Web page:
Here is the terrible truth that lies at the heart of Norwegian horror film Thelma: Sometimes, people you trust will whisper their dysfunction into your heart and call it love.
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Directed by Joachim Trier, Thelma opens with a scene that is beautifully shot and awful in its implication. A little girl walks into a snowy pasture with her father, whose clothes and rifle indicate he’s going hunting. She walks ahead of him, quiet as can be, and they come upon an unsuspecting deer. But when the father raises the rifle, it’s to point it at his daughter. The need to know what’s fueling that moment is key to the experience of watching Thelma.
That little girl grows up to be a young woman (Eili Harboe) who moves away from her small town to go to college in the big city of Oslo. At times, Thelma can seem like a slower, sleepier version of Carrie; it’s concerned with self-discovery, the cruelties that arrive with coming of age, and the electric mix of excitement and dread that comes with inserting oneself into new social circles and the larger worlds around us. College is the first time that Thelma has lived away from her religious, overprotective parents. She doesn’t tell her folks who she’s meeting and undershares what and how she’s actually doing.
The young woman’s life take a dramatic turn when she experiences violent seizures that wrack her body, most of which happen when she’s experiencing intense desire or sexual curiosity about other people. Thelma’s never felt such things before and the feelings are most intense around Anja (Okay Kaya), another student she first meets while studying in the library. Thelma’s feelings for Anja—lust, infatuation, curiosity—represent everything that’s she’s been told is sinful and wrong. As she sees doctors to try and figure out the mysterious ailment, it becomes apparent that Thelma is unprepared for the world and what’s churning inside of her.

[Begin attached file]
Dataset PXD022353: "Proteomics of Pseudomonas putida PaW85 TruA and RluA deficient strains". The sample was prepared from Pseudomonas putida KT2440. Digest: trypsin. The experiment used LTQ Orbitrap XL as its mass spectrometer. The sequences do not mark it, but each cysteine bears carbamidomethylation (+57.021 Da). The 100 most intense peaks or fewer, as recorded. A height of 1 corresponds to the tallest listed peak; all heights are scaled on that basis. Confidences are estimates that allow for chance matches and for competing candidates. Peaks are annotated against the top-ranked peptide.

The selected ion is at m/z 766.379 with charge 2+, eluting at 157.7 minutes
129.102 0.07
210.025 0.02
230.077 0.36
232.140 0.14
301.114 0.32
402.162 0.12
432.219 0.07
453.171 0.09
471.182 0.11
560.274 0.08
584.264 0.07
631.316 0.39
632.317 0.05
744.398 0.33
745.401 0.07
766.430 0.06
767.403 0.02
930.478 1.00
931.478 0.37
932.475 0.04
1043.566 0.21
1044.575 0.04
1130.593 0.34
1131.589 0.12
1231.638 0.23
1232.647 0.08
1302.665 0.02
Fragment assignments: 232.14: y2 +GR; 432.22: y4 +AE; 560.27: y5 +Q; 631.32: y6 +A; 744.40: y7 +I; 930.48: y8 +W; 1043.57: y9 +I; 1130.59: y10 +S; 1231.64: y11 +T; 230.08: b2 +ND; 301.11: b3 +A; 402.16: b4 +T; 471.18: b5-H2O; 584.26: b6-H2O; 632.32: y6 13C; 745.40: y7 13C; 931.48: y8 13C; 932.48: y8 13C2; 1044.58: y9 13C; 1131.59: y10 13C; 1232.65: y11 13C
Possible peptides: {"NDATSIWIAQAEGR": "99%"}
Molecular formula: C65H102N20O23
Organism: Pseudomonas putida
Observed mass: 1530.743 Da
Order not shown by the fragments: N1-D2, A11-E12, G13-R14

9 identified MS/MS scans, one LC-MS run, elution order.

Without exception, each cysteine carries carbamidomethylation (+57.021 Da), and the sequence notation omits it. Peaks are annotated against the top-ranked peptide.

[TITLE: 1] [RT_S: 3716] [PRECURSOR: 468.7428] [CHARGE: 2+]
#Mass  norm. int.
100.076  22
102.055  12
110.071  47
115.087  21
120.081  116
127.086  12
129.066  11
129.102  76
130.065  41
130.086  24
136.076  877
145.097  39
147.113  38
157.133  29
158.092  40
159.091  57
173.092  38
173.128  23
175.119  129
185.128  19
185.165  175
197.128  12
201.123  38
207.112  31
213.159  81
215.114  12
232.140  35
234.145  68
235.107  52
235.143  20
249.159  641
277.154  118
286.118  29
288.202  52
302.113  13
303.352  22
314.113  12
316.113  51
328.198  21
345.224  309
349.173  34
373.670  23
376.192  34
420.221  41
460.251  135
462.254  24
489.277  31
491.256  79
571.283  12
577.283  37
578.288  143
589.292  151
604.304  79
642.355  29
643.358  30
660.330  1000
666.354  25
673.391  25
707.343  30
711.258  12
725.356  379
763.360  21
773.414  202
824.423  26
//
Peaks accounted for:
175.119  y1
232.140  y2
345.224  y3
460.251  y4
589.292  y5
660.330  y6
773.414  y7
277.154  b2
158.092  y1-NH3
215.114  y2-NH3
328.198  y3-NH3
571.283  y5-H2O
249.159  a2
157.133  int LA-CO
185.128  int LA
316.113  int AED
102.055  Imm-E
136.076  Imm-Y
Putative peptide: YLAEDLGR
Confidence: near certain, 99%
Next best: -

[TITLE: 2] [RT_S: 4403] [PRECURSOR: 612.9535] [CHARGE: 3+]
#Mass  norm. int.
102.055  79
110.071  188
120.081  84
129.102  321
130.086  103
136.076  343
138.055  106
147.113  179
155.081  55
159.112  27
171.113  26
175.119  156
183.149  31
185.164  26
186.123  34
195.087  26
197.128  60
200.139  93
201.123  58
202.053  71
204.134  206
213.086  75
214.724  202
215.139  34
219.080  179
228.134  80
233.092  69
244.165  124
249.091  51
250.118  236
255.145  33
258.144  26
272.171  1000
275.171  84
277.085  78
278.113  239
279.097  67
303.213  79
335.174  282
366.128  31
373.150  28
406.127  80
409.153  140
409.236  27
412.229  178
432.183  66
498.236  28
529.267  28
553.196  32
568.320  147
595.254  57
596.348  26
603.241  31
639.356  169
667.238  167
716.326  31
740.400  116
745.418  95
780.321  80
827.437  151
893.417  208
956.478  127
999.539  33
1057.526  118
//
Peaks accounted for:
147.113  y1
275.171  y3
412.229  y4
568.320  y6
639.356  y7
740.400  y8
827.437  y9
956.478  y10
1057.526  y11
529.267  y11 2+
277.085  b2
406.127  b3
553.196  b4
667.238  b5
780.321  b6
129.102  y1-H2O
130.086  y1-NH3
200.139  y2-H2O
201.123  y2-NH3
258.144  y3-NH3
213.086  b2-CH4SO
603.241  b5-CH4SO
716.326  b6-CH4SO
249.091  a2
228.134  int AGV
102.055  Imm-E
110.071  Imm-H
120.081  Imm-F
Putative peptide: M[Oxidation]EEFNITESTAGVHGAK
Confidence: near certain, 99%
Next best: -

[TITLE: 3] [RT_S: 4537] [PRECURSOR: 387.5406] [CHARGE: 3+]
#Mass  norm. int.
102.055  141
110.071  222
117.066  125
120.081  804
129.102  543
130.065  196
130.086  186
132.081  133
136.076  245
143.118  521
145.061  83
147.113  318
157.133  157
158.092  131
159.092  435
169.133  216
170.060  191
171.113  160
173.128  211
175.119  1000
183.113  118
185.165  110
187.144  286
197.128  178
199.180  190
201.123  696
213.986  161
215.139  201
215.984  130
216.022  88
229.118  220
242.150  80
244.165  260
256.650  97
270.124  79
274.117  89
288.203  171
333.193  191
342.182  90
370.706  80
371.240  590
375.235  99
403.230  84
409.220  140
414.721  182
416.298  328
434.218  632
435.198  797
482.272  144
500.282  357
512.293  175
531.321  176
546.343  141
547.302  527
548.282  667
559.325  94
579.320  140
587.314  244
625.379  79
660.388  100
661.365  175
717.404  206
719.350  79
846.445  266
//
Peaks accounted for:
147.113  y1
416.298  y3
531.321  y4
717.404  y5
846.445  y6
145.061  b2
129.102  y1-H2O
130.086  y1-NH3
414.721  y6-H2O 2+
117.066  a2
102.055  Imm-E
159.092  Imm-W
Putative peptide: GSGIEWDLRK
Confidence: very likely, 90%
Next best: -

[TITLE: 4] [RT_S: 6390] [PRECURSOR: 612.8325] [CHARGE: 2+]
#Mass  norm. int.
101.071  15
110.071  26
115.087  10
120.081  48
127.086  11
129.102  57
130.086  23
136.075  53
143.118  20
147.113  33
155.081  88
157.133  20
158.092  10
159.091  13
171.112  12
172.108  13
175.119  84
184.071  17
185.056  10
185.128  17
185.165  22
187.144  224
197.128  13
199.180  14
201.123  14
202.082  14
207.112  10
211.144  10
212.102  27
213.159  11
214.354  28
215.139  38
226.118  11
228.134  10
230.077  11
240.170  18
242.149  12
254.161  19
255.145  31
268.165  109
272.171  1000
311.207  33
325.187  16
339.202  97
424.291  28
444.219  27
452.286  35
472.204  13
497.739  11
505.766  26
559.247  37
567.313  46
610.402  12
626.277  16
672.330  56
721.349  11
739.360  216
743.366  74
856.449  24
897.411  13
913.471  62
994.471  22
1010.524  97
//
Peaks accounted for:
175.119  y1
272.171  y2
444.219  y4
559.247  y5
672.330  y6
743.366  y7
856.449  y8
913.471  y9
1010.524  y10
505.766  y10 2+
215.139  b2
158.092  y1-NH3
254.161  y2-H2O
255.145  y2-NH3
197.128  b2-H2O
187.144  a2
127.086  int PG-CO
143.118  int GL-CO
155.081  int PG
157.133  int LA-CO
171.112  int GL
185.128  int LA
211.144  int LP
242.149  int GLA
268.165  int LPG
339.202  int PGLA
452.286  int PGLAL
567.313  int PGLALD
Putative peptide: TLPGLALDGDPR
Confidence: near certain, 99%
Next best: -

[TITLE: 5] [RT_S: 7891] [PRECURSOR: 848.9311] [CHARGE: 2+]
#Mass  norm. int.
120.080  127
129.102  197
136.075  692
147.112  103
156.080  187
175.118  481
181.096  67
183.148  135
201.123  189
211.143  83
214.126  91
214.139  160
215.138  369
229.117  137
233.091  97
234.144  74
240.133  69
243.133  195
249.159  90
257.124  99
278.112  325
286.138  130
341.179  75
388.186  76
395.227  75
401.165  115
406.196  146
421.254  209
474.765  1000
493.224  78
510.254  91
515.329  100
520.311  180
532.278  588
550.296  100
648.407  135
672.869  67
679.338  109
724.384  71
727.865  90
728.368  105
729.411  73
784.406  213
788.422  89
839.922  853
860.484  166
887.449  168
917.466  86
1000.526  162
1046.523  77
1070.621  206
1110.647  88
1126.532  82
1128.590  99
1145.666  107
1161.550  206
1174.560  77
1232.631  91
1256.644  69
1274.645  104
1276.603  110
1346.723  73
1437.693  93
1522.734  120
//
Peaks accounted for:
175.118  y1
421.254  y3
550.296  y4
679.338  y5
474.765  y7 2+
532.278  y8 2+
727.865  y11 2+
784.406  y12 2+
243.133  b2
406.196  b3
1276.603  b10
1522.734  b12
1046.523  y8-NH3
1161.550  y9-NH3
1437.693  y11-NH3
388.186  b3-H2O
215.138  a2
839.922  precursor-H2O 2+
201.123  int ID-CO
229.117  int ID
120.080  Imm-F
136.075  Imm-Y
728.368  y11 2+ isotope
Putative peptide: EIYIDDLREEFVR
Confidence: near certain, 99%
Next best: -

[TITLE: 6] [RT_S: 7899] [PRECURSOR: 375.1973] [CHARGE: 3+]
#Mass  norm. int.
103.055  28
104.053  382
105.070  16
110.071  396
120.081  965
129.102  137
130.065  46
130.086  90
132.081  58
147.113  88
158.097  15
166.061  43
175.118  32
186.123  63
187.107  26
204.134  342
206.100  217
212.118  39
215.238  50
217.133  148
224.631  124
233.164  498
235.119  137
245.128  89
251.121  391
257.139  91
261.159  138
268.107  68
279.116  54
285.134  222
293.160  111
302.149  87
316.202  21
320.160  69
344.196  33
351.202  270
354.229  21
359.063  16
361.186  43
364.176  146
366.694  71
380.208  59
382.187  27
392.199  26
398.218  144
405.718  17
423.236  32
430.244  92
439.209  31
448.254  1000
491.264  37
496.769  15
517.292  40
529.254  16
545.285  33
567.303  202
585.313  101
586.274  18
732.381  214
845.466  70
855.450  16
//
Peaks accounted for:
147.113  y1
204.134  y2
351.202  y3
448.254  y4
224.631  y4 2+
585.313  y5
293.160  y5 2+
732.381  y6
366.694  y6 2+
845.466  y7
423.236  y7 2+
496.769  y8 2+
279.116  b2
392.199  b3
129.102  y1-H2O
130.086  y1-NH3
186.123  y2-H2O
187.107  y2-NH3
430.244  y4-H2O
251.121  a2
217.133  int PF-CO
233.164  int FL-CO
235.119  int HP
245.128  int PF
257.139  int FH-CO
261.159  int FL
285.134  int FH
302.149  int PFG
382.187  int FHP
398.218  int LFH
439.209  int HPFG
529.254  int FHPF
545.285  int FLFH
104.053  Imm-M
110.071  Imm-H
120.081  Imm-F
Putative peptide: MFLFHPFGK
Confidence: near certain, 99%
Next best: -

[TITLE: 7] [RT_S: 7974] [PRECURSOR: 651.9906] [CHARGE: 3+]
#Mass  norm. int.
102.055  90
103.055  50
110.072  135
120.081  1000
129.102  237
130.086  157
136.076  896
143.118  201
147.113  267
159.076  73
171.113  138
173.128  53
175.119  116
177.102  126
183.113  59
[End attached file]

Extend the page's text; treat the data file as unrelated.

The cinematography in Thelma is exquisite, unfurling in lots of slow wide tracking shots used to create scope, mood, and dread. Imagery from the natural world lends an occult air to the proceedings and there’s a hazy border between what’s real and imagined. But when the supernatural erupts in Thelma, it happens with shocking ecstasy. The title character’s investigations reveal that the strange power coursing through her is a cursed family birthright, one that’s been buried underneath lies, medication, and religious fervor. She prays fervently that she can stop feeling what she’s feeling and retreats back home to get help from her doctor father and wheelchair-bound mom. As mysterious things happen in Thelma’s body, soul, and mind, Harboe’s performance moves expertly through an impressive range of emotions, channelling dread, surprise, frustration, and faux enthusiasm with aplomb. For Thelma, there’s no escaping the fact that her power has the potential to cause tragedy. Yet nothing can stop what’s roiling inside her, because it’s a truth that can’t be denied.
There’s a powerful strain of feminist subtext running through Thelma that manifests as female characters help each other heal from the hurts wrought upon them by men. Thelma’s journey through her family history informs the frightening emergence of her innermost self. She learns that there have been women like her throughout history—imbued with the power to make seemingly impossible things happen but stifled by paranoia and distrust—and must find the strength to avoid sharing their fate. More importantly, the most powerful moment happens when she realizes that what’s inside her is her, and that she’ll only be happy when she casts off the strictures that her upbringing has placed on her.